Oxfam rapid assessment teams have been deployed to survey the immediate needs of evacuees forced to flee tropical storm Hagupit, to ensure those who have lost their homes don’t lose their health as well.
Working with the International Organization for Migration in coordination with local government units, Oxfam today began visits to 20 of the 56 evacuations centers in the city of Tacloban, focusing on the need for clean water and sanitation.
Country Director of Oxfam in the Philippines Justin Morgan said while many people had been able to return to undamaged homes, those not so fortunate remained vulnerable to further risks.
“The successful evacuation of residents by communities and the government has saved lives. For those families not able to immediately return back home, they must be able to remain with dignity within evacuation centers, with the provision of food, water and sanitation facilities as well as privacy,” Morgan said.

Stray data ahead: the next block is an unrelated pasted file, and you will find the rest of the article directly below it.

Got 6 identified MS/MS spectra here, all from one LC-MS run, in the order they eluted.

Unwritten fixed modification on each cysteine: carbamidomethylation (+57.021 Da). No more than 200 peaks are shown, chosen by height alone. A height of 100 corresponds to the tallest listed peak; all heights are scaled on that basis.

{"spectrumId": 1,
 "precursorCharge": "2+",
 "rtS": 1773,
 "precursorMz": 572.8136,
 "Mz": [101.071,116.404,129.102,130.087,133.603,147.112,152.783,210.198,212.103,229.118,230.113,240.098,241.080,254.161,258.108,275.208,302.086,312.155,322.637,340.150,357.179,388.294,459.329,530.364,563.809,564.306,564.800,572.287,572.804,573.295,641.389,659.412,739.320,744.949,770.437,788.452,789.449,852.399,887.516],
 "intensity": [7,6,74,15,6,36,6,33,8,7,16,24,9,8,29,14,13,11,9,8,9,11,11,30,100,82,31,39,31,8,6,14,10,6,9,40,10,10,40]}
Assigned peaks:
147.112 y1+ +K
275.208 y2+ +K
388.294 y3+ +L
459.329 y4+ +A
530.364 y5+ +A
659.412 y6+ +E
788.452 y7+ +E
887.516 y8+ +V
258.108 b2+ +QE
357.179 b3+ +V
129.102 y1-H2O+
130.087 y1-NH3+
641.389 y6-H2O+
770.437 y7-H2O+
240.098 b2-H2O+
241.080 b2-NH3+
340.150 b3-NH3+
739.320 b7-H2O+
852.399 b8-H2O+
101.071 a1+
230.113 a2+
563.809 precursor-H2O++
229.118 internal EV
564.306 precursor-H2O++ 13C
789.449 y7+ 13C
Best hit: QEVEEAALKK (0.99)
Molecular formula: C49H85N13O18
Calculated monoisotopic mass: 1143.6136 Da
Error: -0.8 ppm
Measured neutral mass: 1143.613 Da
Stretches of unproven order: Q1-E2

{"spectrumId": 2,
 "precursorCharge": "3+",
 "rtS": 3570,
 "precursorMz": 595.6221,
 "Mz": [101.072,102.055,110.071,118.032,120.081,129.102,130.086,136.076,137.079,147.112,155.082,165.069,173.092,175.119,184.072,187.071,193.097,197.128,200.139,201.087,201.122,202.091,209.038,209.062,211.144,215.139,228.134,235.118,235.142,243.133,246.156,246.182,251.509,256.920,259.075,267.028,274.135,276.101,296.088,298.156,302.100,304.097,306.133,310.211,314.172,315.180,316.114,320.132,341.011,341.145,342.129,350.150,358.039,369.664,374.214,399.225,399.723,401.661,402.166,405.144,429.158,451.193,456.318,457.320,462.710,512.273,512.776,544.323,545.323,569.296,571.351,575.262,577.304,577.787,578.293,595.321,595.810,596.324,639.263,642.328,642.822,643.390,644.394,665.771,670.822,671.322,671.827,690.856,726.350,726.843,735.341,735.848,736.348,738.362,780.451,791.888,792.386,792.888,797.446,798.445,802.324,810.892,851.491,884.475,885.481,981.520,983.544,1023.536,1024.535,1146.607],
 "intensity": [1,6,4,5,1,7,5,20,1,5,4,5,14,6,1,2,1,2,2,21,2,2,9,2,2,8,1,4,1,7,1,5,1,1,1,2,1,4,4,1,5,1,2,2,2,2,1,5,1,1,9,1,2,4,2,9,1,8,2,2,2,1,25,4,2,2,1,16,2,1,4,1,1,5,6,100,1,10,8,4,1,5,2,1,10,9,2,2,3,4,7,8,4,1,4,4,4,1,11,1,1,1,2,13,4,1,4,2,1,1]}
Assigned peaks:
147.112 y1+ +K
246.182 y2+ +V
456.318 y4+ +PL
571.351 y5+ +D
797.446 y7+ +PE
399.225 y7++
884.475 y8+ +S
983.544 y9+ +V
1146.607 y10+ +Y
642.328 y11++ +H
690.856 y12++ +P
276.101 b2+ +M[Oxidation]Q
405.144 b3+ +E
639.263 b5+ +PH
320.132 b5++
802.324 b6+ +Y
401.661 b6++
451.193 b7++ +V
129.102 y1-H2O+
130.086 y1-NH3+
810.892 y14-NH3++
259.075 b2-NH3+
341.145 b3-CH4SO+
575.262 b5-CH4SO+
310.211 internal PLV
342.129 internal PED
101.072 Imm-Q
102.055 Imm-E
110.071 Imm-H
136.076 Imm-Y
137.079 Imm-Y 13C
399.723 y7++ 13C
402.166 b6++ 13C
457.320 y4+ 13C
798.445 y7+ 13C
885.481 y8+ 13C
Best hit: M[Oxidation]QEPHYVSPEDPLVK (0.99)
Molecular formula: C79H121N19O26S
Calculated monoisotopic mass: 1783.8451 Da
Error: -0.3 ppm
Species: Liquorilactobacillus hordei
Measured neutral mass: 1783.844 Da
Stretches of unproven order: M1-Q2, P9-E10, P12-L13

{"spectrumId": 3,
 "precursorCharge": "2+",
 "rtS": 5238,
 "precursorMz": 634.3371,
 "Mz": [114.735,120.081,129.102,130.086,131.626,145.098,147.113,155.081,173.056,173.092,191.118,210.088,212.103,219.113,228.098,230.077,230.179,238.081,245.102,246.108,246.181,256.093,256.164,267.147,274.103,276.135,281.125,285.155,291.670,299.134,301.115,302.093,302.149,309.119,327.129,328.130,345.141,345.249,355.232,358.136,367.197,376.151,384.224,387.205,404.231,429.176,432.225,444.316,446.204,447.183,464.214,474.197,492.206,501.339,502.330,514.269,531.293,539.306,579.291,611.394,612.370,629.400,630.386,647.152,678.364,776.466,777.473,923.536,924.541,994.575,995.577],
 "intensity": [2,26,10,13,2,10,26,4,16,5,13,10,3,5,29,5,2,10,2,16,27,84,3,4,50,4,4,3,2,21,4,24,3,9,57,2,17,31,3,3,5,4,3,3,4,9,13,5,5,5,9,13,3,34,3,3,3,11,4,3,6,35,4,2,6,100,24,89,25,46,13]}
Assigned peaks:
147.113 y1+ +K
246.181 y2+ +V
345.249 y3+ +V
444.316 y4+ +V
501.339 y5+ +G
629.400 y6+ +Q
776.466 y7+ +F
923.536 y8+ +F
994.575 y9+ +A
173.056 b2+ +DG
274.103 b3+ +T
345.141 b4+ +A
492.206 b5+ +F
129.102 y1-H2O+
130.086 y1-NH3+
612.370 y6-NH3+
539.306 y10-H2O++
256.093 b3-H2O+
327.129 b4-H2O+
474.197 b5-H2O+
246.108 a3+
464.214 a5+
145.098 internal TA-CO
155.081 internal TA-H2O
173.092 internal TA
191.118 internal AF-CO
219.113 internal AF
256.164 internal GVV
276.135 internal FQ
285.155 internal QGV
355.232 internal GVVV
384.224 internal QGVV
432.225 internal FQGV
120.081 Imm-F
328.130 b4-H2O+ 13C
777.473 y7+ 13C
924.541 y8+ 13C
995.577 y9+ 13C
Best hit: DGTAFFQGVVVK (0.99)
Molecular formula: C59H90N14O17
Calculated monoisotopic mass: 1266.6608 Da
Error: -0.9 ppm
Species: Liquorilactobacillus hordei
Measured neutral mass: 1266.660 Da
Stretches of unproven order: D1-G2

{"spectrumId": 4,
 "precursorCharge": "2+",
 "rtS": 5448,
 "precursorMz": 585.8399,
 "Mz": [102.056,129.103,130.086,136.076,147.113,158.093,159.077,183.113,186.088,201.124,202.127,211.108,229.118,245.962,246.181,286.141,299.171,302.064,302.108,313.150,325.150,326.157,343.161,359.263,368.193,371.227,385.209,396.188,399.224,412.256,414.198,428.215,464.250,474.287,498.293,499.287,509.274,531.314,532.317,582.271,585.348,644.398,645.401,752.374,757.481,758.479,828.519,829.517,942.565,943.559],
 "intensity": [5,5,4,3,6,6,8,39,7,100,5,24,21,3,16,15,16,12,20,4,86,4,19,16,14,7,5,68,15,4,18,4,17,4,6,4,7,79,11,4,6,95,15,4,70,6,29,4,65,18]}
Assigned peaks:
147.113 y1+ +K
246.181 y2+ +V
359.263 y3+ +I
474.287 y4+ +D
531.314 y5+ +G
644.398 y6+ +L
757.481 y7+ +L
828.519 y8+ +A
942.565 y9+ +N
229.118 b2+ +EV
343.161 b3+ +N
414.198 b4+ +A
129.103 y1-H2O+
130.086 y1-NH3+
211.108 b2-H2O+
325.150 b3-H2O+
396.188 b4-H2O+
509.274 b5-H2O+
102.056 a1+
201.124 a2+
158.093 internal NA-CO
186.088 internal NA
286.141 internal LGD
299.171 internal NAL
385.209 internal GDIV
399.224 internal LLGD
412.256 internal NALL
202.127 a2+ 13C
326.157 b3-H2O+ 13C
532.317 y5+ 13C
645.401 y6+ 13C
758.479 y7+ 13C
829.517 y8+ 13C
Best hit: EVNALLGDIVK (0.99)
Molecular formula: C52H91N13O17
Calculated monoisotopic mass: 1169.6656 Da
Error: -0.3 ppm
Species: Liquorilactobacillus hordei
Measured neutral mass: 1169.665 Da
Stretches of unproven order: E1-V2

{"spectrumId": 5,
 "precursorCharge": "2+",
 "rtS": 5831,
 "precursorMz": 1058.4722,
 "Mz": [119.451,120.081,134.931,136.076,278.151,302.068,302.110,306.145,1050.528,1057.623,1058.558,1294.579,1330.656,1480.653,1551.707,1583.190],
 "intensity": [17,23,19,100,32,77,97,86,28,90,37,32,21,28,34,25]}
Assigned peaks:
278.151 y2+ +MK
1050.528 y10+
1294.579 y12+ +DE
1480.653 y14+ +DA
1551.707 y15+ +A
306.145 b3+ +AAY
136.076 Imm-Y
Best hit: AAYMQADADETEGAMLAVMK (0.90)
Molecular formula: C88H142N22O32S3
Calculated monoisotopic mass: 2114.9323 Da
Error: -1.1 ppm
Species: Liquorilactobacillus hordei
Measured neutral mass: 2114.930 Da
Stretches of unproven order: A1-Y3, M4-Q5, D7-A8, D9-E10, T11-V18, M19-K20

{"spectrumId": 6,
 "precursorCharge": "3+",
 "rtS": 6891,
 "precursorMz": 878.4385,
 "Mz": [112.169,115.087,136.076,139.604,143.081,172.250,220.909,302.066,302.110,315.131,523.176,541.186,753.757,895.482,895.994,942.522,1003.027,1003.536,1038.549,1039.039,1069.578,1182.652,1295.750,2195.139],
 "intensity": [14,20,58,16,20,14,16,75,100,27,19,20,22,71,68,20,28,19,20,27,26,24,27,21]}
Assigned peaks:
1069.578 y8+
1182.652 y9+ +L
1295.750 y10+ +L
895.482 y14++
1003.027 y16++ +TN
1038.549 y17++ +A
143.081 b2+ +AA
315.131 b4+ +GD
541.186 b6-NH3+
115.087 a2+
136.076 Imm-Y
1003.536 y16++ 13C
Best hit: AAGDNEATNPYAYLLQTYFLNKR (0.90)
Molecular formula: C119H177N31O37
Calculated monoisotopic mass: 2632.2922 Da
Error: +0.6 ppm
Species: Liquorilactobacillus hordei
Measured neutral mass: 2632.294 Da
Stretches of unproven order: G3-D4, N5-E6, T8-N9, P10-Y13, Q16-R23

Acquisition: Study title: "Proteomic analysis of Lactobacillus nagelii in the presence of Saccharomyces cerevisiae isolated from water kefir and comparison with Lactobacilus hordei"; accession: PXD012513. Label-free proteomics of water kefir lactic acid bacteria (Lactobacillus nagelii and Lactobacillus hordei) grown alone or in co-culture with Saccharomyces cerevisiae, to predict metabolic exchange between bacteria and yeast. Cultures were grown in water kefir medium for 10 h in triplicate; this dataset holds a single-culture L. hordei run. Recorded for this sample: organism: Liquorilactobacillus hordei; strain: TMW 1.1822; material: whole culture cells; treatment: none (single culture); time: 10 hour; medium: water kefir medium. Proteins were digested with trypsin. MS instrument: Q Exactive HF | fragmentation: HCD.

“Oxfam visited the areas where we work in Barangay 88, 89 and 90 in Tacloban and we’ve found many houses have suffered damage. There is a need to replace shelter materials so the population can make rapid repairs,” Morgan said.
The international aid agency has teams with expertise in water, health and sanitation, gender, protection and livelihoods on standby for further deployments. State weather agency PAGASA downgraded Hagupit’s classification from typhoon to tropical storm today as it weakened on its course to Luzon, but with heavy rain still predicted, the risk of flooding remains.
“Oxfam is ready and willing to work with government and other humanitarian partners in ensuring the safety and dignity of any communities affected by Hagupit,” Morgan said.